ECB buying sovereign bonds: why it doesn’t make sense for Spain

The market has been discounting the positive effects of all injections of liquidity from the ECB. For Paula Hausmann, GVC Gaesco account executive, it has to continue discounting anything good that comes from Frankfurt.

“In the end, whether the ECB buys private or sovereign debt, its goal is the same: to inject money into the system so that banks can perform their function and get rid of so many assets,” she commented for The Corner.

On the other hand, and considering that in Europe there is not a liquidity problem, some believe it would be surprising that the ECB focused the quantitative easing strategy on sovereign debt.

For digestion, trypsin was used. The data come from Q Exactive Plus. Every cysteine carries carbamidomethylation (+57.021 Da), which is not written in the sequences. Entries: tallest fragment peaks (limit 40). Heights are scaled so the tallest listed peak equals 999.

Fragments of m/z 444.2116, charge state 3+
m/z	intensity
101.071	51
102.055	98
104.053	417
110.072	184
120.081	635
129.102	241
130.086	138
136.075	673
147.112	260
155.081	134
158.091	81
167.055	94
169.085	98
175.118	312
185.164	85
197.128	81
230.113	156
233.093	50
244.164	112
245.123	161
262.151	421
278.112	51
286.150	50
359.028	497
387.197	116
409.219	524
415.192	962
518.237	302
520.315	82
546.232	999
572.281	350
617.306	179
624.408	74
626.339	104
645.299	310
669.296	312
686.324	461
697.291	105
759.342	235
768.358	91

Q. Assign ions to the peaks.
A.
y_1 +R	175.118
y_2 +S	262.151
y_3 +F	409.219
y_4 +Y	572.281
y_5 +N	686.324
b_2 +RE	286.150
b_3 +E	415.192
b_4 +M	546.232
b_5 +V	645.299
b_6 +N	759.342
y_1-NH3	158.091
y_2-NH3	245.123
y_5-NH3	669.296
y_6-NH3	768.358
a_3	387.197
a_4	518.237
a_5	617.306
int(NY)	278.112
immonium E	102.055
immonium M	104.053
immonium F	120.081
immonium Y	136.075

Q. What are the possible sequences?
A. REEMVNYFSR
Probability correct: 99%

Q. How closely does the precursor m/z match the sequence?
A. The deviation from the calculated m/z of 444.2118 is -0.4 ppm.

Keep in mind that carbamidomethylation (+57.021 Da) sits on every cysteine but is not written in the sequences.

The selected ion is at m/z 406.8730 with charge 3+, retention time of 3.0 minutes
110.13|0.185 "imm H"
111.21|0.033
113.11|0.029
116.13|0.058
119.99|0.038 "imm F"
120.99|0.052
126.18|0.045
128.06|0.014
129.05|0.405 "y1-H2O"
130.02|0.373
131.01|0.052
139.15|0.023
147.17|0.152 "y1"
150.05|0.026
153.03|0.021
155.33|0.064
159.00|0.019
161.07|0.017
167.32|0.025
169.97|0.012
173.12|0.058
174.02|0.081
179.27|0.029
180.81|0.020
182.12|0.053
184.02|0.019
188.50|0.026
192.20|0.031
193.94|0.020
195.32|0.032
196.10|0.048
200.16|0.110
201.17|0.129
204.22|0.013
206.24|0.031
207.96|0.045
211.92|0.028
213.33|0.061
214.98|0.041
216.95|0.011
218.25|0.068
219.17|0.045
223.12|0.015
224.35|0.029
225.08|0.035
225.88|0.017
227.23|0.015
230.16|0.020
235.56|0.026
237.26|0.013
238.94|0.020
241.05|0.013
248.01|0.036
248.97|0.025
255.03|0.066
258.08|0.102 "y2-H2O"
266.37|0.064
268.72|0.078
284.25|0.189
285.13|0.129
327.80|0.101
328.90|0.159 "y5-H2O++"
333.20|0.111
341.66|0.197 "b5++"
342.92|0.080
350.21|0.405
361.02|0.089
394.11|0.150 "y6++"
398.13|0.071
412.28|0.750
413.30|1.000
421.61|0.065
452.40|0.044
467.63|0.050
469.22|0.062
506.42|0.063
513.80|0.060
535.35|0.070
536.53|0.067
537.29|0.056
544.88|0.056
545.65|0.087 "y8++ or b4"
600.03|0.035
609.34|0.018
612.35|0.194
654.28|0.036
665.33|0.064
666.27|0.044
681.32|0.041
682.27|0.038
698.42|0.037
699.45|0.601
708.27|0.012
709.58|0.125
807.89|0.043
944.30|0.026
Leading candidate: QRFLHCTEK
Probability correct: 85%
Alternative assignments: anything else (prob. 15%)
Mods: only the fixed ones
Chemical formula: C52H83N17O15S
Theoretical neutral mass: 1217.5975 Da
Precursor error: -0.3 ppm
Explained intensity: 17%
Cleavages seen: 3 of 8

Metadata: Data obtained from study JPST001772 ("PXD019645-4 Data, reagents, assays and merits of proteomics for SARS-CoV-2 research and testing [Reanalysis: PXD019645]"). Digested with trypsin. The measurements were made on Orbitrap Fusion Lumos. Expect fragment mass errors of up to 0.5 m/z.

Self Bank analyst Felipe López-Gálvez reminds that in the US there was not a liquidity problem either, although $45 billion of the $85 bn monthy QE3 have been allocated to buy sovereign debt.

Another reason to justify a state debt purchase program is the amount of private debt in Europe, which is not high.

From the perspective of Spain, with the risk premium stabilized around the 120 basis points (we woke up on Thursday at 114 bp), the purchase of sovereign debt may not make sense.

“Obviously, the profitability of Spanish debt would fall even more,” López-Gálvez points out.

About the Author

Julia Pastor
Julia Pastor has a broadly experience in business writing for Consejeros Media Group at Consejeros, Consenso del Mercado and The Corner. Previously, she worked for the financial news agency GBA and contributed to El País Business. She holds a Master in Financial Journalism and a degree in English from the Complutense University in Madrid.

Be the first to comment on "ECB buying sovereign bonds: why it doesn’t make sense for Spain"

Leave a comment